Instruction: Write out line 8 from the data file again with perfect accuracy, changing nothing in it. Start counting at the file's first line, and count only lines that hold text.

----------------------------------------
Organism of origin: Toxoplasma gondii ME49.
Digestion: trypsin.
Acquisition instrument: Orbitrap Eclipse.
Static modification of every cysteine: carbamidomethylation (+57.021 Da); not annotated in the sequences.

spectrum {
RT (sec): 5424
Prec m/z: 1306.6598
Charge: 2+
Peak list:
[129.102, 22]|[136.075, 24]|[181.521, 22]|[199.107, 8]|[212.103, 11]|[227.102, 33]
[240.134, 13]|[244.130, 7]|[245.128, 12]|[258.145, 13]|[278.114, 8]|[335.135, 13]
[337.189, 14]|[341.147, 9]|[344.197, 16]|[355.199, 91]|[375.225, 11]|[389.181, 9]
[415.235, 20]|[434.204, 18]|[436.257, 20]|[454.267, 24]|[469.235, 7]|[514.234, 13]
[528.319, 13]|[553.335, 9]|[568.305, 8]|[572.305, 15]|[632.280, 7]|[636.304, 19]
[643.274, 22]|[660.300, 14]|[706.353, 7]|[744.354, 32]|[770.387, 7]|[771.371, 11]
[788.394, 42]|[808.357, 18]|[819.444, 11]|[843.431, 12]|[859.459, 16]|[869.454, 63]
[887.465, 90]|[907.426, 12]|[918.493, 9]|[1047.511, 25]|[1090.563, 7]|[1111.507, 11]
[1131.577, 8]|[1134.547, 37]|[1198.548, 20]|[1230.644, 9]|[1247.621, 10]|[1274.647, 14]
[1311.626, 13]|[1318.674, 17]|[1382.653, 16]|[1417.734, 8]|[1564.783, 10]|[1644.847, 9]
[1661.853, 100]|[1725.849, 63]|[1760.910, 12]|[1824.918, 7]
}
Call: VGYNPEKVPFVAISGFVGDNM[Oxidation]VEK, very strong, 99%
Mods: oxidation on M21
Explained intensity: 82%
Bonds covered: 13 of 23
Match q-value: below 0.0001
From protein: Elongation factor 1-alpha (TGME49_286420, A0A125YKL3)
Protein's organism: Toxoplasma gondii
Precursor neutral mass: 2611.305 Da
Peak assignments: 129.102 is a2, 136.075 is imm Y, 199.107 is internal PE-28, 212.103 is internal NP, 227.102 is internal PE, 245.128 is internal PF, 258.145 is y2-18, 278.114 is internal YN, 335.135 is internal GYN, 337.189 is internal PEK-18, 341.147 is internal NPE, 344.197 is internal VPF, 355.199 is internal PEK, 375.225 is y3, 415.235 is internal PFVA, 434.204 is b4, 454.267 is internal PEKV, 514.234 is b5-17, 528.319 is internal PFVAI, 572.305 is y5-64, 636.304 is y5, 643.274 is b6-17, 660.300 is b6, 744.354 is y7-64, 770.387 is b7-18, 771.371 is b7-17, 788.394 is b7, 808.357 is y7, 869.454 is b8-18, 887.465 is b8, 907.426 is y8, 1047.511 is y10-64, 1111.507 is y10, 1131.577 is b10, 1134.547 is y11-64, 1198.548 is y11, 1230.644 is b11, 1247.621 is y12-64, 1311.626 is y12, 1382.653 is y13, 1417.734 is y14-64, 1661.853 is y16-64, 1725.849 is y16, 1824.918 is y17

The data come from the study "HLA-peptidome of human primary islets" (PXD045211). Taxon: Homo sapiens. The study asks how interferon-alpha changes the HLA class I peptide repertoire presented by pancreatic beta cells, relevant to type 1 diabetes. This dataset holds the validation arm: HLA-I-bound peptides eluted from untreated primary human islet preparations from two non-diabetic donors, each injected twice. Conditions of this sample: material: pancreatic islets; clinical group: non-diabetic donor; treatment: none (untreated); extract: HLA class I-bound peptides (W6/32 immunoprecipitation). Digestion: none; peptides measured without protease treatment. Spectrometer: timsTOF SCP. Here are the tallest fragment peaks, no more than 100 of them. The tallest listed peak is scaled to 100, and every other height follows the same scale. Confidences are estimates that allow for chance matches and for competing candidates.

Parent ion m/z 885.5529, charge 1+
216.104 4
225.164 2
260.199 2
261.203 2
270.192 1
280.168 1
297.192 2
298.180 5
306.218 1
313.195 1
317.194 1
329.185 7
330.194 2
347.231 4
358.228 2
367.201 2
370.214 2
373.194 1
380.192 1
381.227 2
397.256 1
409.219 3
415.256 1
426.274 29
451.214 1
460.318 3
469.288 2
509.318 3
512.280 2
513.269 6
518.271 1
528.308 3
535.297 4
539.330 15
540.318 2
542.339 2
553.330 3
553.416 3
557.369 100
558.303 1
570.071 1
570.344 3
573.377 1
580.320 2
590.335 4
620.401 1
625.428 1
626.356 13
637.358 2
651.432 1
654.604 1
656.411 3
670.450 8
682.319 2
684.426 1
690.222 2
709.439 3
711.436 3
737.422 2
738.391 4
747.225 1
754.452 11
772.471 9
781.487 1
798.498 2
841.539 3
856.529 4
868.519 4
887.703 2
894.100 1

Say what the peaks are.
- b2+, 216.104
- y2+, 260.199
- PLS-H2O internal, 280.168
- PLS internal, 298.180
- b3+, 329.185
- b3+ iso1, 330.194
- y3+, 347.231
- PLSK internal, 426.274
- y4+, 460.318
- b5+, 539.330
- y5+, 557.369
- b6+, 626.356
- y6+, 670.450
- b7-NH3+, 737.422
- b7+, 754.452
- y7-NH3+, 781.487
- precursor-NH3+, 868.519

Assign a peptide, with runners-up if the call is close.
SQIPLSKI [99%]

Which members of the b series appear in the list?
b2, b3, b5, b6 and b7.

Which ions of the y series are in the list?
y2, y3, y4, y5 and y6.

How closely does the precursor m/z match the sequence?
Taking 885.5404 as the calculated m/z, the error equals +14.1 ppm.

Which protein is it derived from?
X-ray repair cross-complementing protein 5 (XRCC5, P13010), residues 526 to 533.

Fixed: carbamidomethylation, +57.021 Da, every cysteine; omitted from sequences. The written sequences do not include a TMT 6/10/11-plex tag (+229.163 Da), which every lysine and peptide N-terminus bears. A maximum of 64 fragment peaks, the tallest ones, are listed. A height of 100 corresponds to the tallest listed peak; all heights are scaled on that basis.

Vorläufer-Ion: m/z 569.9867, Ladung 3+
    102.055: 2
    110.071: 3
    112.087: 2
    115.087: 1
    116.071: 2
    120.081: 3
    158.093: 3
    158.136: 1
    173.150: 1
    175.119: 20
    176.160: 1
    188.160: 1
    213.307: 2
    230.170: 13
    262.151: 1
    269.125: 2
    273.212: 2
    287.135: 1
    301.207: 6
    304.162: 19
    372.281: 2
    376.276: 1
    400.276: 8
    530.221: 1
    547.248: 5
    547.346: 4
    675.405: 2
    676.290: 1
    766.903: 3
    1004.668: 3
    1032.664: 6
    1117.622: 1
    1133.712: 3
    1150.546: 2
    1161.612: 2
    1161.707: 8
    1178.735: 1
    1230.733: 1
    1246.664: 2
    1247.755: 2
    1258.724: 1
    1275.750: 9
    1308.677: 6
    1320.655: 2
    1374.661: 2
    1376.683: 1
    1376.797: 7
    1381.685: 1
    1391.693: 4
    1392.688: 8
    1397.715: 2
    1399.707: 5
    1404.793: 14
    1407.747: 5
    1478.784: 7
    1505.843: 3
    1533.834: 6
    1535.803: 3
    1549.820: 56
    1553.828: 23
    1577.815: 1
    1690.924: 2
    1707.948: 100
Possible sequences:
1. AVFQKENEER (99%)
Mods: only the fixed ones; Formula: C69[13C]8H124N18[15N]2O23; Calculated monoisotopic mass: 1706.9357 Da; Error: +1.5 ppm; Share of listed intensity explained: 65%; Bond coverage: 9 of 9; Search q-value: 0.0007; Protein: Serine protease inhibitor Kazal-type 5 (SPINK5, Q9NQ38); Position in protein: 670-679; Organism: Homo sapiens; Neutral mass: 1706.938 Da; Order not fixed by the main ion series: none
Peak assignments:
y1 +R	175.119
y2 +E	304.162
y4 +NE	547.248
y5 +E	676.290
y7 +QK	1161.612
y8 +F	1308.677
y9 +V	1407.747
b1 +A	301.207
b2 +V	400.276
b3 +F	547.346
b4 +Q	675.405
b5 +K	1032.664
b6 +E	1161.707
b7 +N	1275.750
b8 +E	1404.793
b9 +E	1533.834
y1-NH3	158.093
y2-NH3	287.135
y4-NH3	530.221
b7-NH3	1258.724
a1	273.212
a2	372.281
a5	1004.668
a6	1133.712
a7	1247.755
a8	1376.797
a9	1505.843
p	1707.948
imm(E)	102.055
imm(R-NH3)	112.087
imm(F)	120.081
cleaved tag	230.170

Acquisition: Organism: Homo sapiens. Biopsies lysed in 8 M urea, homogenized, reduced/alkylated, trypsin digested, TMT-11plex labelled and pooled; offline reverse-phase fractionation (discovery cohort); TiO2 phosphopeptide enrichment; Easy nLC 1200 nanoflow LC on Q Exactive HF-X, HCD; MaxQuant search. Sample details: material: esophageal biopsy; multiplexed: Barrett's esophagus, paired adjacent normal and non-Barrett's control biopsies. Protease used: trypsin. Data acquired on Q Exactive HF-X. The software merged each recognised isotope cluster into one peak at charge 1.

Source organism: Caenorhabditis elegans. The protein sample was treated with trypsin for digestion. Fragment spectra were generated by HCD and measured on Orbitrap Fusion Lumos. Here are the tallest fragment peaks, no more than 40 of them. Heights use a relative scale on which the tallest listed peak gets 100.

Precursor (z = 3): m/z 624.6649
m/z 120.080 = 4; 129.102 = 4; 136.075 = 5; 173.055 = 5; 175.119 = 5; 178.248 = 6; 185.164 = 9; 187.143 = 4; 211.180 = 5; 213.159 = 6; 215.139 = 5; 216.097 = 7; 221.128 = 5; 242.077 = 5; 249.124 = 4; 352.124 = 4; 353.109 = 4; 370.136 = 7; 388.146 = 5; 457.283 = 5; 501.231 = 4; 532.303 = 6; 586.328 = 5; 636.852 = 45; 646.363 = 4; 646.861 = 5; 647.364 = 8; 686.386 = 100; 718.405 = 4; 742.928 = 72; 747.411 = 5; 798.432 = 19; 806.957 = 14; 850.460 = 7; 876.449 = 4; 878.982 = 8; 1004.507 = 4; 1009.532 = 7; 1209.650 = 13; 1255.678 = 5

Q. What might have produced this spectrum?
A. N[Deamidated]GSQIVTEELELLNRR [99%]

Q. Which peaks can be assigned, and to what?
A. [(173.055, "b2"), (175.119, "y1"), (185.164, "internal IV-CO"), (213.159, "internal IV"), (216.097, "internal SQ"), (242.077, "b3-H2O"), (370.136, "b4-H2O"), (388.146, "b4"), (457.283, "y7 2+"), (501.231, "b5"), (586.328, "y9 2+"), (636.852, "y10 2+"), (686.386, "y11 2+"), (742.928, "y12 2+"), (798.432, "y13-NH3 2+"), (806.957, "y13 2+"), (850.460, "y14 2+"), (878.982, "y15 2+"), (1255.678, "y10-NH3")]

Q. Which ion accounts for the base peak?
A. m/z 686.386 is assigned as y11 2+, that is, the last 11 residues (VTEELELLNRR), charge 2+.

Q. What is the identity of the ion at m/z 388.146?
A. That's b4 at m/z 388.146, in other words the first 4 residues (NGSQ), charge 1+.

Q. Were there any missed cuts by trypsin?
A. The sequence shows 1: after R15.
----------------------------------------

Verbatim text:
Charge: 2+